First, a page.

In this memorandum opinion, the Court of Chancery awarded the plaintiff substantial payments, pre-judgment interest and attorneys’ fees and costs. Plaintiffs, entities that managed and invested in a fund that owned retirement homes, asserted breach of contract claims against its co-investor for, among other things, attempting to wrongfully lower the amounts of certain of the payments and failing to make those and other contractually guaranteed payments. The Court found in favor of plaintiffs on all counts and dismissed all of defendants’ counterclaims.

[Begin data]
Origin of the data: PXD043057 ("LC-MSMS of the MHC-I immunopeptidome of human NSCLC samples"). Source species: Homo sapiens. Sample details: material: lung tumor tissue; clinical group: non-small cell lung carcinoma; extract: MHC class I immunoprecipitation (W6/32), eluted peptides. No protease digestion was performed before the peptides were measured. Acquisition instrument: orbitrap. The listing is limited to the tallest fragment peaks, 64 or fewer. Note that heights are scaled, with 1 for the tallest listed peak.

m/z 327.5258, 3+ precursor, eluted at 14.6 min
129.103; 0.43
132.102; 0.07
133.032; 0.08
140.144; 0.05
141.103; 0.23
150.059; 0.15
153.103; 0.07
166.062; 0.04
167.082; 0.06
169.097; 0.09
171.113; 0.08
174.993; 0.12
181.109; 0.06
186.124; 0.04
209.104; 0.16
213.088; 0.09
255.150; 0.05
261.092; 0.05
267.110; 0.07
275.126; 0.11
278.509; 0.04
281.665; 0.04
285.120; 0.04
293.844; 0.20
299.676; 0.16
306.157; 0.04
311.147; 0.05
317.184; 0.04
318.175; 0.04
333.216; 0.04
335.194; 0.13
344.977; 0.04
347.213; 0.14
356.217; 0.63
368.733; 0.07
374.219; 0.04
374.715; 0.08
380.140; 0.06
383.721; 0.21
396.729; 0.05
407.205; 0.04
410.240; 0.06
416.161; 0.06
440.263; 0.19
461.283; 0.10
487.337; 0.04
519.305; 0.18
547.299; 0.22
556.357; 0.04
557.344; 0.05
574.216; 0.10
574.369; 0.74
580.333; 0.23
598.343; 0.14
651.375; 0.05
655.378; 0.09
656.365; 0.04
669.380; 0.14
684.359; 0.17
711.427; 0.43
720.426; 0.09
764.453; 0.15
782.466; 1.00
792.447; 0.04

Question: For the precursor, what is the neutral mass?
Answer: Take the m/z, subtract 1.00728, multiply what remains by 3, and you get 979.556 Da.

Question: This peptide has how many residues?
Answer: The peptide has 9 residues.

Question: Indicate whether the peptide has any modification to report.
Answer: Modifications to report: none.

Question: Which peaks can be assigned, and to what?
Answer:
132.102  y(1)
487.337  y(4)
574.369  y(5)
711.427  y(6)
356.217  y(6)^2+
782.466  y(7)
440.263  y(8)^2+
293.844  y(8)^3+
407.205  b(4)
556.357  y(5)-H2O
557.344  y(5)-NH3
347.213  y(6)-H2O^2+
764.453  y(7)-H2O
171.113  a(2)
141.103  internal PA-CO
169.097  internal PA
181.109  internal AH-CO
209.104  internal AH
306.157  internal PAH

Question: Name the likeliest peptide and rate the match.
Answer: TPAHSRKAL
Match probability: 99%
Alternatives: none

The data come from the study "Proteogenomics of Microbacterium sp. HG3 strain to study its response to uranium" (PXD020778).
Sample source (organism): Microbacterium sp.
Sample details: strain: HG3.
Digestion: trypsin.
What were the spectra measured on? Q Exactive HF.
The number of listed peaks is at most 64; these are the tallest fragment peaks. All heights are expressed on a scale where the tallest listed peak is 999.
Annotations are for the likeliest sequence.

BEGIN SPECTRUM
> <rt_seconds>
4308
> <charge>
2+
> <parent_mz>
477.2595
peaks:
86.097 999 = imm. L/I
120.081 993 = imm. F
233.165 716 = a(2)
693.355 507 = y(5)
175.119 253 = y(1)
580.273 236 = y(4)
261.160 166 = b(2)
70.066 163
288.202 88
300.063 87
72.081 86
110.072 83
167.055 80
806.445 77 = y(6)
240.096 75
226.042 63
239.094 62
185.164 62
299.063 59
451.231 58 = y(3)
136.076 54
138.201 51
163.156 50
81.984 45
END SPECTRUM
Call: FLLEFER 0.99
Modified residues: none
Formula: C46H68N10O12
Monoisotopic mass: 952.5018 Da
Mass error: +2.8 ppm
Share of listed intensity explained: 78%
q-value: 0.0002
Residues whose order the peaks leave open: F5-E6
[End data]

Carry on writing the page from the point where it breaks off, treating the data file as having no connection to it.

The contract at issue in the case was an LLC Agreement (the “Agreement”) between plaintiff SHP Asset Management and certain of its affiliates (collectively, “SHP”), and the California Public Employees’ Retirement System (“CalPERS”). The Agreement governed the relationship of SHP and CalPERS in connection with an investment fund (the “Fund”) that was approximately 95 percent owned by CalPERS and the remainder owned by some of the plaintiff entities. In addition to owning an approximate 5% interest in the Fund, SHP also managed the Fund and, for most of the life of the Fund, the underlying properties. Pursuant to the Agreement, upon withdrawal as manager of the Fund, SHP was entitled to (1) an incentive distribution based on the value of the Fund as of December 31, 2007 and the amount of cash distributed to CalPERS over the life of the Fund, and (2) the value of its 5% membership interest, in addition to other payments. According to the Agreement, the payments were, in the absence of an actual sale of the properties, to be calculated based on the value of the Fund’s assets, Florida senior housing properties, as reflected in annual appraisals. The most recent ordinary course appraisal of the senior housing properties that comprised the Fund’s assets had been completed in January 2008 for the year ended 2007 by Duff & Phelps, an appraiser selected by CalPERS. In conducting the appraisals, Duff & Phelps had been instructed by CalPERS not to rely on SHP and to independently review and verify all data, because CalPERS knew that the Duff and Phelps’ appraisals would be the primary component of the incentive distribution it would eventually owe to SHP. The Court found that Duff & Phelps carried out those instructions, even preparing its own projections. CalPERS was apparently unhappy with the amount of the payout based on the appraisals. Having no other basis to dispute the appraisals or appraisal process, however, CalPERS authorized Duff & Phelps to issue final appraisals in early 2008.